5 - 5 - only by the sovereign grace of God. That must be obvious from Revelation 16 and the seven bowls of wrath that are poured out. Chapter 16 actually picks up where chapter 11 left off. In the middle of chapter 11 in verse 15, the seventh trumpet sounds. But instead of judgment, there s a shout of victory. Then chapters 12 through 14 are an interlude, or an intermission in the book, explaining the tyranny of the unholy trinity, the dragon, the beast, and the false prophet, and their persecution of the saints. Those chapters give us the background for these bowl judgments and the reason for them. Man is in rebellion against God, and he s unrepentant. And persistently unrepentant in the face of many opportunities to see his sin, recognize his guilt, and turn to the Lord, but he doesn t. And so after protracted patience by God, judgment must come. This is the third and final series of judgments. The first were the seal judgments, as I mentioned during the reading of the text. Seven were broken. The contents of the seventh seal were the second series, the seven trumpet judgments. The seventh trumpet has been sounded, and the contents of the seventh trumpet are the seven bowl judgments. Like the trumpet judgments, they resemble the plagues of Egypt. We ll mention that as we go through the chapter. But these judgments are more intense than the judgments on Egypt, and more intense than the trumpet or the seal judgments. These judgments become increasingly intense and severe as things draw to the close. Well, chapter 15 introduced them. John saw a vision of seven angels coming out of the temple, standing over the earth with bowls full of God s wrath. Chapter 16 begins with the command for the angels to pour them out. John hears the command in a loud voice from the temple. Evidently that s the voice of God that he hears. Everyone has been excluded from the temple. God s the one who s in the temple. No one was able to enter, we were told. That s how chapter 15 ended. Judgment is now inevitable. No one can enter the temple. No prayers can come to stay God s hand. The judgment cannot be turned back. So the command is given, and in verse 2 we read that the first angel pours out his bowl on the followers of the beast, and they are afflicted with loathsome and malignant sores. Now, they don t strike men in general. This isn t a plague that strikes all arbitrarily or generally, but only those who worship the beast. Those who are loyal to the Lamb, the saints who are alive at that time, will be protected from this. This tells us something. It tells us that the end time will be a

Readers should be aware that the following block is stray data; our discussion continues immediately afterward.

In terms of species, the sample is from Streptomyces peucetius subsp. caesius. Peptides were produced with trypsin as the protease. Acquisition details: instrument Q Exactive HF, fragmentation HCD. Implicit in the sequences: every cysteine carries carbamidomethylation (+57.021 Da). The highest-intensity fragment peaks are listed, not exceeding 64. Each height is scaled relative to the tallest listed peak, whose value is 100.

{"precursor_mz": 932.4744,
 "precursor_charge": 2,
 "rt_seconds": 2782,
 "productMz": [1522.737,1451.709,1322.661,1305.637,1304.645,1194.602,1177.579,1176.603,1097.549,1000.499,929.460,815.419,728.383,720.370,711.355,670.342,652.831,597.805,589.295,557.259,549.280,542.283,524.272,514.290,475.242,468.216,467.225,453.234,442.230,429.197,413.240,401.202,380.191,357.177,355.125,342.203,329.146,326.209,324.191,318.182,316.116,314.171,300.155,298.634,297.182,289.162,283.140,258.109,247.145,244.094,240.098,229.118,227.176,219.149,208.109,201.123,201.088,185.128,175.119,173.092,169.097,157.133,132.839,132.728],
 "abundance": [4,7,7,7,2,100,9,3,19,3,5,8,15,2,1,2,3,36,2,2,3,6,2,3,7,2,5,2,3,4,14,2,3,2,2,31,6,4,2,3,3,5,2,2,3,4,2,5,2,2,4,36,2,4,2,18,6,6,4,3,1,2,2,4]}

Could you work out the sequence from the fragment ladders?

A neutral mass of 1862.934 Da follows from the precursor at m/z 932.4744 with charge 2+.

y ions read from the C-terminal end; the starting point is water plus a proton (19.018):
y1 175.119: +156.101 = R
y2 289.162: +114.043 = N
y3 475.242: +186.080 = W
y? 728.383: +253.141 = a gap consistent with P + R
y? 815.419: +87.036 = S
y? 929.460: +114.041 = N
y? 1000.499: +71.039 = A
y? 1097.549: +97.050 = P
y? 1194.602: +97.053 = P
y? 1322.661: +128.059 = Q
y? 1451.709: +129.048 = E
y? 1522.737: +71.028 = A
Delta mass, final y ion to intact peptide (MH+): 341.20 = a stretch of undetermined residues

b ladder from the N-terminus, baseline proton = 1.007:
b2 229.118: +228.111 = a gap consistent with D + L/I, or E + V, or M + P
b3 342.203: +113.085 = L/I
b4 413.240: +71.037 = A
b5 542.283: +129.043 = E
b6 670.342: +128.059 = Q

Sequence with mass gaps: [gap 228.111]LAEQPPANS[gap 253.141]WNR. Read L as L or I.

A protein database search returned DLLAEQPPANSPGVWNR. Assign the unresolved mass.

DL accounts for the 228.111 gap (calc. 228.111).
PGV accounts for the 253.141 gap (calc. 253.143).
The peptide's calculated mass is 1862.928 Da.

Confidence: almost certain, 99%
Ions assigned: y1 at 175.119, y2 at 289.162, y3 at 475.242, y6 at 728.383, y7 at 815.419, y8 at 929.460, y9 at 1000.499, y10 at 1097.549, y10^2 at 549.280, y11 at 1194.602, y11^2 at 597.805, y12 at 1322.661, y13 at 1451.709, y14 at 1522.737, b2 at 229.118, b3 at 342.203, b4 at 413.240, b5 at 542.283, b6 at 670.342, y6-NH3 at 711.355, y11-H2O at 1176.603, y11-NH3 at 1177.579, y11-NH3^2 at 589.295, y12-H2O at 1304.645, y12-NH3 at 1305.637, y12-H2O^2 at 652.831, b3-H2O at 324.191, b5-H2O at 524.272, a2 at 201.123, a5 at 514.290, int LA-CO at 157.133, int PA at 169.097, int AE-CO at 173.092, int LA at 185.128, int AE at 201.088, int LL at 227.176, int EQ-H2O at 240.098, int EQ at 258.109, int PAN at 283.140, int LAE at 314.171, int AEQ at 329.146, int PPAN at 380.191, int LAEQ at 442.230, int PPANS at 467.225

6 - 6 - time that is very religious. Religion will not be optional. Everyone will have to declare his or her loyalties. We live in a time very different from that. Today atheists are speaking out, men like Oxford biologist Richard Dawkins. They re attacking religion. Mainly they re attacking Christianity as harmful to society; that s their argument against God, Christians and other religions, but as I see it, mainly Christianity is harmful to society. And they argue that it is a threat to progress, that it s a threat to our very survival, and that faith is simply stupid. They want to get rid of it. They are evangelistic in their fervor. They won t succeed in getting rid of religion, first of all, because man is naturally religious. He or she is religious by virtue of being made in the image of God. The reformers spoke of that as the seed of religion. There is a seed of religion within the hearts of every one of us. Because we re created in God s image it s natural for us to be religious. So the atheist is really an anomaly; unnatural. The Bible says that the fool says in his heart, There is no God. It s against nature, the way we are made, to not believe in God in some sense, or be religious in some sense. But also they won t succeed because of what we see here with a glimpse into the future. And what we see here is religion will become universal. It won t be any better than atheism. Like atheism, it s an attack on truth and God. It s more rebellion and it will be man s undoing, but the antichrist s religion will flourish in that time. And not only will it flourish, it will reap angry sores. They want the mark of the beast, so God will answer the beast s mark with these marks of his wrath. That s the first bowl that s poured out. And then the second angel in verse 3 pours out his bowl on the sea. It became blood, like that of a dead man, meaning that it coagulated and began rotting. The result was all marine life died. The third angel in verse 4 pours out his bowl on the rivers and streams. They became blood. The second and third bowl judgments are similar to the second and third trumpet judgments back in chapter 8, but more intensive. They turn the earth into a ghastly scene. It s hard to imagine what it would be like to live in a world like this. It is, as I say, a ghastly scene. But then we read in verse 5 that John hears an angel give praise to God. In light of all of this, he says, Righteous are you who are and who were, O holy one, because you judged these things; for they poured out the blood of the saints and prophets, and you have